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Saturday, October 16, 2010

Access Control

Access control is the phenomenon where traffic engineers close or limit the number of curb cuts providing access to a roadway, typically a high-capacity facility such as an arterial.

For automotive users, the benefits are less certain. In traffic movement, the ideal is 'laminar flow', where you have a steady stream of cars all moving at the same velocity, until you reach 'maximum saturation' of the lane, where adding an additional car causes the car behind it to slow down, in order to maintain a safe following distance. This in turn causes the second following car to slow down, and so on, rippling back down the line of cars.

Traffic engineers apply an equation to calculate delay based on a number of factors, most notably # of lanes and facility type. Facility type covers a multitude of geometric design factors--curvature, slope, turning radius, speed, etc.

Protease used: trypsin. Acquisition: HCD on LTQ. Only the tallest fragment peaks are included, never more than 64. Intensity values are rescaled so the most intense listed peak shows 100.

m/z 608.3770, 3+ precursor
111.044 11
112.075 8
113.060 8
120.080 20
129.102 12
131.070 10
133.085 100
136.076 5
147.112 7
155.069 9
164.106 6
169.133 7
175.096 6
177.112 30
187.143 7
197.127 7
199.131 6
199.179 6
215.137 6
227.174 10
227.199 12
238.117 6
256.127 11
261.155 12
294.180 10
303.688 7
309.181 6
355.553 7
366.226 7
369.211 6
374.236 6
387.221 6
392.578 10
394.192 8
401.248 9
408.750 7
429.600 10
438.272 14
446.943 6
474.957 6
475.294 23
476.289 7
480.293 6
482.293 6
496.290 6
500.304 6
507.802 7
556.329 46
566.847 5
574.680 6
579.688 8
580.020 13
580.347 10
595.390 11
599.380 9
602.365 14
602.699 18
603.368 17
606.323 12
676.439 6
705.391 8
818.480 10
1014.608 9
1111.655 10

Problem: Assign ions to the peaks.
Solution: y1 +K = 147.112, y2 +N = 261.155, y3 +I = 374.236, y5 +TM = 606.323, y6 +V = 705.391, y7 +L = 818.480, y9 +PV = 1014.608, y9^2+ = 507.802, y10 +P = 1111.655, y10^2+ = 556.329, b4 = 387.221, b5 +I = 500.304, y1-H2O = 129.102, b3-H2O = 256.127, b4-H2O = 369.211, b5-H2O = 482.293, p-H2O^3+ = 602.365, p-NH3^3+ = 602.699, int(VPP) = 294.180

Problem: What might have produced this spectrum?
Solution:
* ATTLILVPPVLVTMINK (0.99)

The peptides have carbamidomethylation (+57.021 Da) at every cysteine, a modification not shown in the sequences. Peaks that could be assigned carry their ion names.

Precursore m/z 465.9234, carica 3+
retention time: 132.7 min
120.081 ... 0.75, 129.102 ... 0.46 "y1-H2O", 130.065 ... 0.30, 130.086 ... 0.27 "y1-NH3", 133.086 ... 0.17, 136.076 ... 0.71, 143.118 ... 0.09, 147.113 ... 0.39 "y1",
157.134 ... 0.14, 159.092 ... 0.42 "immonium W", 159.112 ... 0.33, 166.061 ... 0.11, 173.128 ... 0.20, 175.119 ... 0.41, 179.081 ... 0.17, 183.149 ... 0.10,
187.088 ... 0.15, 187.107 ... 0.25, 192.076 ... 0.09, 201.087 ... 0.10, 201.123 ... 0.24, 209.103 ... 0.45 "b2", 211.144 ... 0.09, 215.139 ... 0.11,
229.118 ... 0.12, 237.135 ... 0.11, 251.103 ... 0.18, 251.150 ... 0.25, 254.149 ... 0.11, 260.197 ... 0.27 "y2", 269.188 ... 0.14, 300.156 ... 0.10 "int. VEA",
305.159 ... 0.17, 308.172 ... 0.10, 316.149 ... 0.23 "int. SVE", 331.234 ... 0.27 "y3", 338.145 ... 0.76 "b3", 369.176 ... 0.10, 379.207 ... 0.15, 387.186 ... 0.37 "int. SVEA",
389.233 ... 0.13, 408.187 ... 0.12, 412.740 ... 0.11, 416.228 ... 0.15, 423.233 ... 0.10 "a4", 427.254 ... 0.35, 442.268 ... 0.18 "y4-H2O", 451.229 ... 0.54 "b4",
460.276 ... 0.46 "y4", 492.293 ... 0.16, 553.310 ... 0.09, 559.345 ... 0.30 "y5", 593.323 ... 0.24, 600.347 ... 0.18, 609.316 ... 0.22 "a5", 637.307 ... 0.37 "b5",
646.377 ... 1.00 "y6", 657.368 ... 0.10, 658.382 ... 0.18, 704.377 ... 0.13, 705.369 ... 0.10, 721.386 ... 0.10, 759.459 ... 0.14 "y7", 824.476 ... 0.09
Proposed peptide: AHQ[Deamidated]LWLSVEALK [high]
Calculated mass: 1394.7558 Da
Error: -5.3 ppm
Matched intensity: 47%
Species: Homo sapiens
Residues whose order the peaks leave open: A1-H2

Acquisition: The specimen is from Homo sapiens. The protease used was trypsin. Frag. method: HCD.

At some point, someone realized that roads with a large number of access points did not move traffic as well as those without. On this basis, it seems logical to reduce access points, because each access point represents a disruption in laminar flow, slowing the speed of traffic. And so traffic engineers began to close access points, to improve traffic flow.

But this is treating the symptom, not the cause. Why does the road have so many access points? Because there are that many business accessing the road?

But closing access points is treating the symptom, not the cause. Acme Widget Co. has 300 employees, and closes at 5 PM, five days a week. Their parking lot has three access points onto the street. 150 cars leave using each exit. Cut it down to one access point, and you have 450 cars leaving via that one way. You have fewer disturbance points to laminar flow, but bigger disturbances.